Replacement vaccination against influenza provides much broader protection

How does this alternative vaccination strategy differ from the current approach?

“Influenza is not a single virus, but a diverse group of viruses consisting of different subtypes, many virus strains and variants. All conventional influenza vaccines protect against a small number of variants. Because circulating influenza viruses change regularly, the composition of the vaccines must be reviewed annually to be compatible with Emerging viruses. Furthermore, current influenza vaccines for humans do not provide protection against influenza viruses transmitted from pigs or birds. If these animal viruses jump to humans, this could be the beginning of a new pandemic.

“So we developed an alternative vaccination strategy that provides broad protection against very diverse influenza strains. We are focusing on the H1N1 subtype. This type caused the 2009 influenza pandemic, which is also called swine flu. We used pigs as a research model. We vaccinated the animals using three injections , with one month between each injection. Each vaccine contains a completely different strain of the virus. One month after the last vaccination, the pigs were exposed to a high dose of a live H1N1 strain that did not match the strains in the vaccines. The pigs' immune systems had neutralized 88 % of a variety of human and swine H1 strains and reacted to each N1 strain, including avian H5N1 and H7N1. Control pigs that were vaccinated with the same strain each time, as is now common practice in vaccination campaigns, had only antibodies against Intended vaccine strain: If you were to apply this to humans, you could probably use this strategy for years, also against viruses that jump from animals to humans.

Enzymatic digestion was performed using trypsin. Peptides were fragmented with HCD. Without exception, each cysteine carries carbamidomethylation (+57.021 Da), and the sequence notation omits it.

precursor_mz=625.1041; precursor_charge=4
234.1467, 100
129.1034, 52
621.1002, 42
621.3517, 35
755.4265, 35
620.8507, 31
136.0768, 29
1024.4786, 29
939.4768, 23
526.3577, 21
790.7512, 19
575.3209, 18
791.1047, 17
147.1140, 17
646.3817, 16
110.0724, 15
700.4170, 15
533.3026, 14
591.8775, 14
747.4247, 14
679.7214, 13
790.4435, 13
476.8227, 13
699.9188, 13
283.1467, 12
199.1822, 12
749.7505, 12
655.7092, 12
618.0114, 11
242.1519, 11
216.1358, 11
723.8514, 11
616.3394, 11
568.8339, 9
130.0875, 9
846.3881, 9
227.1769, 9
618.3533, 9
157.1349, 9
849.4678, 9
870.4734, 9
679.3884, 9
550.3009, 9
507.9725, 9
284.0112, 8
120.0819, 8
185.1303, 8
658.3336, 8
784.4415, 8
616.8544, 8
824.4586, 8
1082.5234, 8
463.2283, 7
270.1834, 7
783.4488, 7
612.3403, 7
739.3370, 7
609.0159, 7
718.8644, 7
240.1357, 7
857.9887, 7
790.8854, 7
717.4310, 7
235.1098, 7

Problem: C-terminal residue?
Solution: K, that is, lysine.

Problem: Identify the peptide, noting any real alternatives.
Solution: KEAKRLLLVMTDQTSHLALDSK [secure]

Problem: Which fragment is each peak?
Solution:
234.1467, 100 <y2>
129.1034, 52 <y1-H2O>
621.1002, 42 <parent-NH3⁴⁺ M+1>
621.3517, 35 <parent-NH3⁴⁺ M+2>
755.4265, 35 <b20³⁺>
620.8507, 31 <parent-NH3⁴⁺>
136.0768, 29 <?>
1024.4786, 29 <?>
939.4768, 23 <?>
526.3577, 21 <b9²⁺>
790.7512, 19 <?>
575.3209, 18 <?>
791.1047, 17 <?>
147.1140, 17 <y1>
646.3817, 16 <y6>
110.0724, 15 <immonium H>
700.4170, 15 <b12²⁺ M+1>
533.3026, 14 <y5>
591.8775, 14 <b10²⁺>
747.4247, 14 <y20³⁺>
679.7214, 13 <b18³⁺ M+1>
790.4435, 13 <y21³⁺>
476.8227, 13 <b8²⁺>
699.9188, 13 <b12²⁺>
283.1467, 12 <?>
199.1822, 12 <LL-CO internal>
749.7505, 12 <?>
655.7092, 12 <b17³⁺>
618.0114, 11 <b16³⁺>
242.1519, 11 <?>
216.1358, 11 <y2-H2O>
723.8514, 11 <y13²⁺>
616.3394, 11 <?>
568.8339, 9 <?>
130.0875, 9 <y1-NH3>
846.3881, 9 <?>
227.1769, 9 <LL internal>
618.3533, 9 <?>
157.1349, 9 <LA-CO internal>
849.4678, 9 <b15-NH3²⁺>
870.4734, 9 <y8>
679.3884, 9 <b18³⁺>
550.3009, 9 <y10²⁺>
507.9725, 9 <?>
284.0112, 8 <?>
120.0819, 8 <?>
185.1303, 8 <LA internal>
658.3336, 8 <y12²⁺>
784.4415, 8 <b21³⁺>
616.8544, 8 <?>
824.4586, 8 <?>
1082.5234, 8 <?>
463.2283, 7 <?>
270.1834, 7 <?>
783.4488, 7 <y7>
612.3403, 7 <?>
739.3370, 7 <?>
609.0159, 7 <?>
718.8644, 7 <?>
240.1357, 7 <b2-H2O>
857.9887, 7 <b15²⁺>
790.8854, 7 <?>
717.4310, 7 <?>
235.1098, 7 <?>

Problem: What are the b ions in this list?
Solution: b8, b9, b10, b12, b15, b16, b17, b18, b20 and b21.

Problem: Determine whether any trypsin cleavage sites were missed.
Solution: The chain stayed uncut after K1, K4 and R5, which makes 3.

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Why was this strategy tested on pigs?

“The pig is an existing, but in my opinion, underutilized research model for influenza. The infection also follows the same path in pigs and humans. The anatomy and physiology of the respiratory system are also very similar. Pigs are naturally susceptible to the same influenza subtypes as humans. Mice and rodents, The most common models for virus research, however, are not. Pigs can also be a source of new influenza viruses for humans, such as the 2009 H1N1 pandemic virus. Conversely, most viruses now circulating in pigs are descended from older human influenza viruses. The pig is therefore a Research and model targeted in this study. Insights could also improve pig vaccination.

What still stands in the way of implementing this strategy?

More research is needed. Our approach only protects against the H1N1 subtype and requires at least three injections. We have also not yet investigated the effect of basic immunity. In this research we used so-called influenza-naïve pigs, which are animals that have not yet been infected with influenza. This is different, of course, in humans, because adults have usually already been infected or vaccinated. This basic immunity can influence the effect of vaccination, for example ensuring that the response to vaccines differs for each age group. Its application to humans is also based on advice from the World Health Organization. This will take time and a change in mindset. I expect a smoother introduction into pig farming. Meanwhile, there is growing evidence that our ideas also apply to other viruses, such as HIV, MERS, and Ebola, and personalized vaccines are on the horizon.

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Megan Vasquez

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